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I need help getting git extensions to run with msysgit. I have had bad luck with extensions git-tfs and git-fetchall, in both cases it is the same problem. The addon will require a file to be placed where git can find it (git-tfs.exe and git-fetchall.sh). I understand this to mean the files need to be in a directory that is in the 'PATH' environment variable. In both cases I get stuck at this point:

$ git-diffall
bash: git-diffall: command not found

or:

$ git-tfs
bash: git-tfs: command not found

When I run echo %PATH% from a regular command shell, it shows my path variable includes the directories where git-diffall and git-tfs are. How can I debug this, or am I missing something? Is there a way within msysgit to verify the command search path is what I expect?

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1  
On OSX I use git diff HEAD to diff my most recent changes before a commit. –  Greg K Apr 18 '10 at 22:42
    
I am not asking how to diff. I am asking how to get addons to work, when git says it cannot find them. –  Frank Schwieterman Apr 18 '10 at 22:44
    
It's not git saying it can't find them. It's the shell saying it. –  Yuliy Apr 18 '10 at 22:50
    
Sounds true. I'm a windows user, don't spend much time in unix shells. –  Frank Schwieterman Apr 18 '10 at 22:55
    
Warning, starting with git 2.0.X/2.1 (Q3 2014), git diffall will always return "command not found: it has been removed. See my answer below –  VonC Jul 27 at 8:27

4 Answers 4

up vote 7 down vote accepted

Ok, I found the disconnect. It was elusive until I started running "echo $PATH" from the shell (rather then echo %PATH% from the windows command shell, which had a different result).

Two problems:

  1. When I configured the environment variables, I originally had a '\' at the end of the path. This seemed to caused echo $PATH to show invalid pathnames like '/c:/directory' instead of '/c/directory/.

  2. A reboot was necessary for changes to the system environment variables made through the windows UI to be reflected in the msysgit/bash/git shell.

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1  
Good catch. +1. –  VonC Apr 19 '10 at 5:58
2  
+1, thanks. Jees, it's nearly 2012 and we still need to reboot to reflect PATH changes :( –  CharlesB Oct 20 '11 at 13:02

In addition to being in the $PATH, they also need to be executable. So, in Cygwin (I'm asssuming Windows because you used "%PATH%" instead of "$PATH" in your question, which is a Windows-specific thing), you should navigate to the directory in which the program git-difall is located, and then type:

chmod a+x git-diffall

Also, unlike Windows which ignores the ".exe", ".com", ".bat", etc. extensions, BASH does care about these extensions, so if you have git-diffall.sh on your path, you would need to invoke it as git-diffall.sh and not as git-diffall. If you want to invoke it as git-diffall, then simply remove the file extension. You can do this using the Cygwin commandline as well, using:

mv git-diffall.sh git-diffall

Also, the first chmod needs to use git-diffall or git-diffall.sh depending on the actual name.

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Thanks for reading my question before responding. It seems I can use the commands when my msysgit shell is navigated to the folder they are in, so it seems to be more related to where msysgit is looking for them. How would you set your path to include them? –  Frank Schwieterman Apr 18 '10 at 22:53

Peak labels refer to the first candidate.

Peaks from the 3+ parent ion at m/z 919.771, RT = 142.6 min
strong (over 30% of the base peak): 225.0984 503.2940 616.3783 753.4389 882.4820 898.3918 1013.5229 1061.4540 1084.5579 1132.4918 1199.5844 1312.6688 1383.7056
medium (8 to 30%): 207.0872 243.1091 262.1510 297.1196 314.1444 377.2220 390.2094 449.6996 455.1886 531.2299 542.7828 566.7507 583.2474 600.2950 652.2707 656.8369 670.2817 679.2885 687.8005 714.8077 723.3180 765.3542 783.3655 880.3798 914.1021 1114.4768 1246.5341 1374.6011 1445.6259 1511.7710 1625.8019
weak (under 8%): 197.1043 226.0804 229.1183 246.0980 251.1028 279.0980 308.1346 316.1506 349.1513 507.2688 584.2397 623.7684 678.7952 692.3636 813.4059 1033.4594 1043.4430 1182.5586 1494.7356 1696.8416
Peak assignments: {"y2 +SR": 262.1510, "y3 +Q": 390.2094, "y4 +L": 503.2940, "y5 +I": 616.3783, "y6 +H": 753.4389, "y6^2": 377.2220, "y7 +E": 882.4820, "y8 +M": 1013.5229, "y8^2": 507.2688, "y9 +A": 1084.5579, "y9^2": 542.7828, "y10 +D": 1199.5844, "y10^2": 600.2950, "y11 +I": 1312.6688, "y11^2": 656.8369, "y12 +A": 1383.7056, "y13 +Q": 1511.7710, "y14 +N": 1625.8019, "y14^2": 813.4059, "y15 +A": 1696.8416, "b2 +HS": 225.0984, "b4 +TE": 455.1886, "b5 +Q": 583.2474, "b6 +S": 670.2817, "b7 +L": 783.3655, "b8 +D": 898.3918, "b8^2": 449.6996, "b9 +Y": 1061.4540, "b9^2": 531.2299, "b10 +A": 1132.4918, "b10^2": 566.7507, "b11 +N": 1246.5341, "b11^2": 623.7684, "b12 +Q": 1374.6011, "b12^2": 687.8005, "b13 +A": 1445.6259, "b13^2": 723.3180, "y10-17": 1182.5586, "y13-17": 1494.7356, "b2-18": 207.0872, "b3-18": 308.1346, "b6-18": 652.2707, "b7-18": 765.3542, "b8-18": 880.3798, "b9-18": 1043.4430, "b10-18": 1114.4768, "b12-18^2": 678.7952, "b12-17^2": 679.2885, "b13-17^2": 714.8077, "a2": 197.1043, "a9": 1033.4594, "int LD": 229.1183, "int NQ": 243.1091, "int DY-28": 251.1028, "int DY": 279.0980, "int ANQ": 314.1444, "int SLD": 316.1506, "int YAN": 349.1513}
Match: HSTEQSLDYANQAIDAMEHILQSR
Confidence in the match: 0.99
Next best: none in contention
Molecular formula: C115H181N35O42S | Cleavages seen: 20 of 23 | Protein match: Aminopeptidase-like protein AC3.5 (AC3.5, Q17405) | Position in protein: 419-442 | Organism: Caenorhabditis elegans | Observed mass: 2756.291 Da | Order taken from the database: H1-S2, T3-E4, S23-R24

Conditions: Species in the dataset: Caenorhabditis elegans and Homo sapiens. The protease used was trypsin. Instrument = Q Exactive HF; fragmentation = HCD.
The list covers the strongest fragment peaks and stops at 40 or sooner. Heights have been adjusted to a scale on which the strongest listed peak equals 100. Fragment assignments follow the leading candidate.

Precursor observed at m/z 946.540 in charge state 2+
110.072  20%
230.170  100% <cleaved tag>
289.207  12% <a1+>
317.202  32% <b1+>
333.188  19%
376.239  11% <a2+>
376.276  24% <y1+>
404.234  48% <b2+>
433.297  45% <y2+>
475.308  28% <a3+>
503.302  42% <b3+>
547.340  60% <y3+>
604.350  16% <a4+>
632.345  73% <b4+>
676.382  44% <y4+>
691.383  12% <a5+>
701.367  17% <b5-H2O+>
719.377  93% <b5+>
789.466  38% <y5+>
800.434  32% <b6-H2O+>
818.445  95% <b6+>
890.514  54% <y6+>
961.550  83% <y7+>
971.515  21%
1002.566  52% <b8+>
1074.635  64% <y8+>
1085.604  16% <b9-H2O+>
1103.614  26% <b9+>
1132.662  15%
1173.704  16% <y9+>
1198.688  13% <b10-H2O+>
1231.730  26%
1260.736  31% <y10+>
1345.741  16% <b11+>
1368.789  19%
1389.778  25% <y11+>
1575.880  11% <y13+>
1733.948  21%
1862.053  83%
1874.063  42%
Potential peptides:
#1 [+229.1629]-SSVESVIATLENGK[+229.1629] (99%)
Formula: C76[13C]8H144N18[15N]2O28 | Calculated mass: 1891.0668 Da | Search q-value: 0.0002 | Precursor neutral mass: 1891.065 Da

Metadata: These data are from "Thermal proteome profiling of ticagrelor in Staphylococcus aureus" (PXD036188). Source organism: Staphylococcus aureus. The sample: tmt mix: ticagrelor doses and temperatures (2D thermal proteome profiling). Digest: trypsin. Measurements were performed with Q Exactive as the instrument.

Debugging with $PATH from the msysgit/bash/git shell helped reveal where the disconnect was. –  Frank Schwieterman Apr 18 '10 at 23:09

I faced today with the same problem, but solution isn't here, so I'll add my two cents.

If you have %HOME% path set in windows - make sure that:

  1. it is created within -user- environment settings, not -system- ones. git itself seems working with system variable correctly, but GitExtensions take HOME from user variables only.
  2. it is not equal to Git base directory. The thing is msysgit treats C:\Program Files (x86)\Git (or wherever you have it installed) as root / and adds /bin to it literally similarly to command PATH=$HOME/bin:$PATH. Thus if your %HOME% is C:\Program Files (x86)\Git you'll have $PATH starting with //bin: which is obviously incorrect.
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Warning, starting with git 2.0.X/2.1 (Q3 2014), git diffall will always return "command not found": it has been removed.

See commit 502b0a1 by Jonathan Nieder (jrn) (with the assistance of Tim Henigan (thenigan)):

contrib: remove git-diffall

The functionality of the "git diffall" script in contrib/ was incorporated into "git difftool" when the --dir-diff option was added in v1.7.11 (ca. June, 2012).
Once difftool learned those features, the diffall script became obsolete.

The only difference in behavior is that when comparing to the working tree, difftool copies any files modified by the user back to the working tree when the diff tool exits.
"git diffall" required the --copy-back option to do the same.
All other diffall options have the same meaning in difftool.

Make life easier for people choosing a tool to use by removing the old diffall script. A pointer in the release notes should be enough to help current users migrate.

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